Recently, three hospitalists turned what could have been a webinar focused on venting into something positive and inspirational.
Sharmila Dissanaike, MD, FACS, FCCM, a hospitalist and a trauma, burn, and acute-care surgeon at Texas Tech University Health Sciences Center, Lubbock, Texas, Adaira I. Landry, MD, an emergency medicine physician at Brigham and Women’s Hospital, Boston, Mass., and Samir S. Shah, MD, MSCE, MHM, a pediatric-infectious-disease and pediatric-hospital-medicine physician at Cincinnati Children’s in Ohio, and editor-in-chief of the Journal of Hospital Medicine, joined Explore the Space podcast host Mark Shapiro, MD for a webinar titled, “Doctors, Hospitals, and the Resurgent Pandemic.”
Their honest discussion shed light on how physicians are faring as they face another wave of the pandemic, what they think about the future of the profession, and their ideas for positive change.
Staffing and training
It’s becoming the norm to work with new teams or new colleagues, seemingly on every shift. This can make it hard to develop team comradery, trust from working with someone consistently, and skills.
Dr. Dissanaike said, “It’s hard to feel like a team when everyone is brand new all the time. These people are new, presumably fast-tracked into their job. And with omicron—more people are getting sick. At one point half of our operating room staff was out sick. There are shortages of an unimaginable magnitude while the need stays the same.”
And what about the doctors in training during the pandemic? Hospitals across the country suspended elective surgeries at different points during the pandemic and many people put off any medical care, especially early on.
Dr. Dissanaike said, “We did everything through the pandemic. Our hospital was willing to support that. By keeping the doors open, our surgery residents were able to get their hours. I am very worried about students who trained at facilities that couldn’t stay open to surgical emergencies or in small towns where they couldn’t access surgical care.”
The pandemic takes its toll physically and emotionally, and it remains to be seen what those effects will be a year, five years, even 10 years from now.
Long COVID is a real concern. So many frontline workers have had COVID. Thousands have died. For those who’ve survived, the effects are lingering. Dr. Dissanaike had COVID early in the pandemic, and though she says she recovered well, a year later, she knows she gets tired more. She can’t help wondering how people who have COVID now—those who must return to work after only five days—are doing when more and more is being asked of doctors and nurses.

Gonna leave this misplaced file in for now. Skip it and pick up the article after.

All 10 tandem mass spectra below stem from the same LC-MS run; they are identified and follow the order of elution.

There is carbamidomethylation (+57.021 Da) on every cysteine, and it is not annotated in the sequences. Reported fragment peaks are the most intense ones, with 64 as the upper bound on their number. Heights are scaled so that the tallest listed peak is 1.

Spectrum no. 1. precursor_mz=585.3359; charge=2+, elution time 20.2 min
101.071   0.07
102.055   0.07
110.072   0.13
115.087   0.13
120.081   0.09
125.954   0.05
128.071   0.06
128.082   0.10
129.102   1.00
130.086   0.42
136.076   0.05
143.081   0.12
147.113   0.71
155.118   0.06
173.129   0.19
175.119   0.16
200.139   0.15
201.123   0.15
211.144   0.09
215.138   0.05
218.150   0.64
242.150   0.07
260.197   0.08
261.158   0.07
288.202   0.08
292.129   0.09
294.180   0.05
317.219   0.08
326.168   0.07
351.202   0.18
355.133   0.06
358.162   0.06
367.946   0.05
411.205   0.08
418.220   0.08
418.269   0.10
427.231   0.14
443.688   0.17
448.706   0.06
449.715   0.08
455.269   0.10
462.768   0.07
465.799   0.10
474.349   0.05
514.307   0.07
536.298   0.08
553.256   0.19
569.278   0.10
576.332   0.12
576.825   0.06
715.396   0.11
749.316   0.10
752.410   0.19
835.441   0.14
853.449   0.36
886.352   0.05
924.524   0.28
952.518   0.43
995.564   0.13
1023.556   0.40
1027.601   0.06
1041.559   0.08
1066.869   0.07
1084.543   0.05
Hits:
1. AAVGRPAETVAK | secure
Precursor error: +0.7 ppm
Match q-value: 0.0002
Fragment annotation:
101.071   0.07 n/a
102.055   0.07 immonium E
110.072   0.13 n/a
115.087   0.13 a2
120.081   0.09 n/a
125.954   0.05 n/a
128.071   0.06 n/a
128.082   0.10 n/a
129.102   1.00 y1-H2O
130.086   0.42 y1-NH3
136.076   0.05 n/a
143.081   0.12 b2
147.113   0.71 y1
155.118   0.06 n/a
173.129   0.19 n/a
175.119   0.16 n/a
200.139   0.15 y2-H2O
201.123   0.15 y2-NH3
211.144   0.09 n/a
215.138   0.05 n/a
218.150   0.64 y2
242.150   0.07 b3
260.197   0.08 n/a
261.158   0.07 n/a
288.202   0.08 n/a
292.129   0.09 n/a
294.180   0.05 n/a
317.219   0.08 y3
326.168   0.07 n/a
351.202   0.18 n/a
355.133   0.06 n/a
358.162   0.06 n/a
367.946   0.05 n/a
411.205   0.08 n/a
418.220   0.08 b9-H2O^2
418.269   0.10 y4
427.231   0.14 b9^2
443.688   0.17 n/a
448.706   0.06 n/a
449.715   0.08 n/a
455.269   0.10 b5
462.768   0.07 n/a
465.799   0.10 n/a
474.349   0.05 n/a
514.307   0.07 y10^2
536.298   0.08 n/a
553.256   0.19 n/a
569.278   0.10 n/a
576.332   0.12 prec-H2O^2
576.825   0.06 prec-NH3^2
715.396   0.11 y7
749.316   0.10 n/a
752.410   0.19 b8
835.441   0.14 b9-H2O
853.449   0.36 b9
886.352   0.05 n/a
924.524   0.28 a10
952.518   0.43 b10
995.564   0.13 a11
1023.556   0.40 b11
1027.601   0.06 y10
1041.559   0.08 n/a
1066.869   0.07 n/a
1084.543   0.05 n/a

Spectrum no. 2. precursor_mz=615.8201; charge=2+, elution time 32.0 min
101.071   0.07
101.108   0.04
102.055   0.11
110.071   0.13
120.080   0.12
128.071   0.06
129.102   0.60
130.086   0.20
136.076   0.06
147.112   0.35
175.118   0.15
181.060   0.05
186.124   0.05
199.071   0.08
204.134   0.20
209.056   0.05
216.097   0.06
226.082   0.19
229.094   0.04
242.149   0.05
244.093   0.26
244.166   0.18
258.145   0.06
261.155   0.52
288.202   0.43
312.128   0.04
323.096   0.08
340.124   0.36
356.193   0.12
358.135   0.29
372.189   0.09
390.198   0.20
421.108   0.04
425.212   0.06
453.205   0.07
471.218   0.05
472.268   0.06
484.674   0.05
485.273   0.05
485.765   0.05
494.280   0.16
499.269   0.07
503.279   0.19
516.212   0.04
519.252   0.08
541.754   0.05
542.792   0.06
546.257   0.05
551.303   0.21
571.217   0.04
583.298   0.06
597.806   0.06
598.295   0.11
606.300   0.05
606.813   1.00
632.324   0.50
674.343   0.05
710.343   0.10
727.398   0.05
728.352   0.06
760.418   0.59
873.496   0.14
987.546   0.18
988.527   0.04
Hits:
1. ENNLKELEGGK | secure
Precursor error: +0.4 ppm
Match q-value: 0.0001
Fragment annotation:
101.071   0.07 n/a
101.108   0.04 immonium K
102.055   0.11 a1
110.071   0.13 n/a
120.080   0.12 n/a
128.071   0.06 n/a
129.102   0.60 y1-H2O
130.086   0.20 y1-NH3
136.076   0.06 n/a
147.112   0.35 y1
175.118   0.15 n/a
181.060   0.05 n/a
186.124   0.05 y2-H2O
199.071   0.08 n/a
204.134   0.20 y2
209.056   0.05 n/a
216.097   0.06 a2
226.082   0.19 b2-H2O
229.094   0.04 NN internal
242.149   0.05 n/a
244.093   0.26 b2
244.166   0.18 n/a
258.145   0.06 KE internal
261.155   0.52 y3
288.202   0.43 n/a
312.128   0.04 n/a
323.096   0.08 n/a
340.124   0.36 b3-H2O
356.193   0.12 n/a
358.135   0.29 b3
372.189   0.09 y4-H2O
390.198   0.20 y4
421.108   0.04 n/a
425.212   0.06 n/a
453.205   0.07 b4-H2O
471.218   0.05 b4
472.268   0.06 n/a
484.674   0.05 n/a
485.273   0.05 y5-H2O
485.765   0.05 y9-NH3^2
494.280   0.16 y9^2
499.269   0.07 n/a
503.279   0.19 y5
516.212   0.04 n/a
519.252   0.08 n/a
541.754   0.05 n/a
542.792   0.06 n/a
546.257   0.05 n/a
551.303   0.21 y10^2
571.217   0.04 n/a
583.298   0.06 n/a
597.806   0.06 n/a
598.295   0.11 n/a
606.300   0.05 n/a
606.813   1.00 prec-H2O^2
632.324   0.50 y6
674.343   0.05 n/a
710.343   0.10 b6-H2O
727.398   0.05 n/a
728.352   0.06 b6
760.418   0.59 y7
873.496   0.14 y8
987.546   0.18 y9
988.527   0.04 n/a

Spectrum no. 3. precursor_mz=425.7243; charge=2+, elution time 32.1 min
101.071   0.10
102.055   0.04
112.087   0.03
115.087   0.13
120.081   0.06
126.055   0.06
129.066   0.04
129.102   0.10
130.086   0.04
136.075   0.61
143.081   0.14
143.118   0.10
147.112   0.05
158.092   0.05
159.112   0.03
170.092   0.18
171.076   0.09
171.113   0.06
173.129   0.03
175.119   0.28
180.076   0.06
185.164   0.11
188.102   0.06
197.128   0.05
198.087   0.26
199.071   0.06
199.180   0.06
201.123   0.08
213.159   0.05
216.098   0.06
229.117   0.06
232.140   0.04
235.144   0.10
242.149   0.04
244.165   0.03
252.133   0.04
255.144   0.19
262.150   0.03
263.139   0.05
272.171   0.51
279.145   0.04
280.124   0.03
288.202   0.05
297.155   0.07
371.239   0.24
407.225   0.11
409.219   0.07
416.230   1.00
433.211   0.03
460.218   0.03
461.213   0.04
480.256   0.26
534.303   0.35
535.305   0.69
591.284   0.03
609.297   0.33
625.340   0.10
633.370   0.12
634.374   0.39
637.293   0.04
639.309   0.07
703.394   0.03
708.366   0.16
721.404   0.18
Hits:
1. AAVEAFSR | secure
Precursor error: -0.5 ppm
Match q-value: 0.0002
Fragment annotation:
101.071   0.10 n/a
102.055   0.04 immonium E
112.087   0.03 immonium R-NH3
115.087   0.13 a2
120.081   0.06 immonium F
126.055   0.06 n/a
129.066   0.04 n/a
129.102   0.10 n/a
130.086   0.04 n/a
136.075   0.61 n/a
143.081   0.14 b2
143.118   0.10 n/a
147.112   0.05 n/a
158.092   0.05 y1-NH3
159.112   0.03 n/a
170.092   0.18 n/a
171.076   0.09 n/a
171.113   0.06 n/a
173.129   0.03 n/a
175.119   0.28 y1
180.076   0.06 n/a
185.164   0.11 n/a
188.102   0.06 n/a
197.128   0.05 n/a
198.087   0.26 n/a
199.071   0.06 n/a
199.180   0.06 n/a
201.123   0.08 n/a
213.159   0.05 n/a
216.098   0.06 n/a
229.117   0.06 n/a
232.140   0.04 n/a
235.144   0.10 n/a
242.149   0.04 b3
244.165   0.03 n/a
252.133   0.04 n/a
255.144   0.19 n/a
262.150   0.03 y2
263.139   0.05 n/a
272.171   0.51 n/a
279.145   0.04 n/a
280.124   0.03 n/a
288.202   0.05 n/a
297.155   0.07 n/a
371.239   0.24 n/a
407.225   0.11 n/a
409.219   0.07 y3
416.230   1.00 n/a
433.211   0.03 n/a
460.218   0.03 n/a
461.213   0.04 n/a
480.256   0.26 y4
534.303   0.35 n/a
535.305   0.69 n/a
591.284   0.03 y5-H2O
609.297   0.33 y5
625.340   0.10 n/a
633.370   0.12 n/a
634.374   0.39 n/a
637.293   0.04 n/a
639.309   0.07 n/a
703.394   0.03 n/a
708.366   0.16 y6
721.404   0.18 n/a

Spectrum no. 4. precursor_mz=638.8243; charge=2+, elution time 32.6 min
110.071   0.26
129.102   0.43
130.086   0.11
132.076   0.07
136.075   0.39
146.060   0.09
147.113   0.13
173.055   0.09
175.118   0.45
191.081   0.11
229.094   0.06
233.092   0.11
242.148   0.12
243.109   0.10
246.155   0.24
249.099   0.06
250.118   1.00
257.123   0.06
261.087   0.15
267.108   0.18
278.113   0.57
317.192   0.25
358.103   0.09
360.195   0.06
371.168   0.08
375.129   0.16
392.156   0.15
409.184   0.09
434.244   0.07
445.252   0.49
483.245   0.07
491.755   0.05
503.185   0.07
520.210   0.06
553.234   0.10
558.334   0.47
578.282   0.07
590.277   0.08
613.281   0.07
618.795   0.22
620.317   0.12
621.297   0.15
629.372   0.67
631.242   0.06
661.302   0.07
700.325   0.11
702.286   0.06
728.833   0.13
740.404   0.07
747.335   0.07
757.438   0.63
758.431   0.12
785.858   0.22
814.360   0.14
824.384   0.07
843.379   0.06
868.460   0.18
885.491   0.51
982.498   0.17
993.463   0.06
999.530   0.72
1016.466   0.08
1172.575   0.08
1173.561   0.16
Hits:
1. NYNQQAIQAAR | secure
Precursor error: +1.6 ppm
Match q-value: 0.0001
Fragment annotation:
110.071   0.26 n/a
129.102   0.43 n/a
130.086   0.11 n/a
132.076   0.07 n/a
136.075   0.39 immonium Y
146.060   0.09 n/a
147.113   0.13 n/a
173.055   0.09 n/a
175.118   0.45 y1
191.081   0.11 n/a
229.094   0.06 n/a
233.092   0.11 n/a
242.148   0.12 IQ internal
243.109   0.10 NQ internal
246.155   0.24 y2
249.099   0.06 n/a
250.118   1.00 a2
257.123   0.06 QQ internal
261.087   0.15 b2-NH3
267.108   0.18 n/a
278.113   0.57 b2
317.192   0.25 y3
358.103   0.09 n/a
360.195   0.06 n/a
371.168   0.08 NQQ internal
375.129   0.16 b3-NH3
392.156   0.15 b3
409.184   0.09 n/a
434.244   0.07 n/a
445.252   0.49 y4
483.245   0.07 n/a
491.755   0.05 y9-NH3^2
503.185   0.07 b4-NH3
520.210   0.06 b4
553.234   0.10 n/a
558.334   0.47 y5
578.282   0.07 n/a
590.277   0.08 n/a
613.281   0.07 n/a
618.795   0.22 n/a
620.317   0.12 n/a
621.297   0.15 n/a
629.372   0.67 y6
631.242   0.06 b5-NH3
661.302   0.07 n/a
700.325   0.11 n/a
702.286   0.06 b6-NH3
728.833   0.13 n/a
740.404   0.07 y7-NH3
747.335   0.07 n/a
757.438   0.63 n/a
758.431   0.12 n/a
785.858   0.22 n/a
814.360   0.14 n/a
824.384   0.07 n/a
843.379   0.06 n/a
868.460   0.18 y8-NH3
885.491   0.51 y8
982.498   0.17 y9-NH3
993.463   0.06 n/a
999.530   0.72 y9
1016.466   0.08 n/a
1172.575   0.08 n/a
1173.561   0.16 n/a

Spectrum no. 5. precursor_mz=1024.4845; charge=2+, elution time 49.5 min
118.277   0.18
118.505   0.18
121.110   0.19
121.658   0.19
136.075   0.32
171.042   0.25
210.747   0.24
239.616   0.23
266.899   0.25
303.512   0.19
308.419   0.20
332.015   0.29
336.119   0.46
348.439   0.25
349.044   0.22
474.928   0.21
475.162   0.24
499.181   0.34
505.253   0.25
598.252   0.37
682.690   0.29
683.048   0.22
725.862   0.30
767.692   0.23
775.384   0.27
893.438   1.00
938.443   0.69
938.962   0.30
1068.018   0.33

“What will the health care system look like if everyone who’s been in it can’t perform at the level they need to?” asked Dr. Shah. “If that takes health care workers out of the workforce disproportionately, we’ll have an even bigger problem.”
Admittedly, the readily available misinformation and lack of cohesive messaging from the experts has created an us-versus-them environment—one these doctors try to combat with compassion and gentle redirection.
“It’s a struggle to tease out what’s good and valid information,” Dr. Shah said. “It’s so much worse now than it was two years ago.”
These physicians realize that trying to preach to people about science and medicine doesn’t work. Dr. Landry’s solution is to ask questions, give her patients bite-sized information, and try to get them to recognize where their misinformation is coming from. She admits that doesn’t happen often in the emergency department.
Dr. Dissanaike said, “The good guys have to be lucky 100% of the time and the bad guys only have to get lucky once. One mistake in science upsets the whole applecart.”
There’s also the issue of information overload. Dr. Shah said. “We’re still writing great COVID papers, but are people tired of reading about COVID? I get the sense that people want to move on a bit so it’s not all COVID all the time.”
The need for change
COVID-19 is likely the single most significant health event in the last 100 years, and it’s exposed a lot of chinks in our health care system’s armor.
When Drs. Dissanaike, Landry, Shah, and Shapiro talked about needed changes, they may have voiced it differently, but basically, they all said the standard to which we hold health care professionals is both ethereal and unattainable. Physicians have been conditioned to “take one for the team,” said Dr. Landry. They’re expected to be dedicated to the job, not call in sick, and self-sacrifice. “We’ll be in trouble when the altruism runs out,” she said.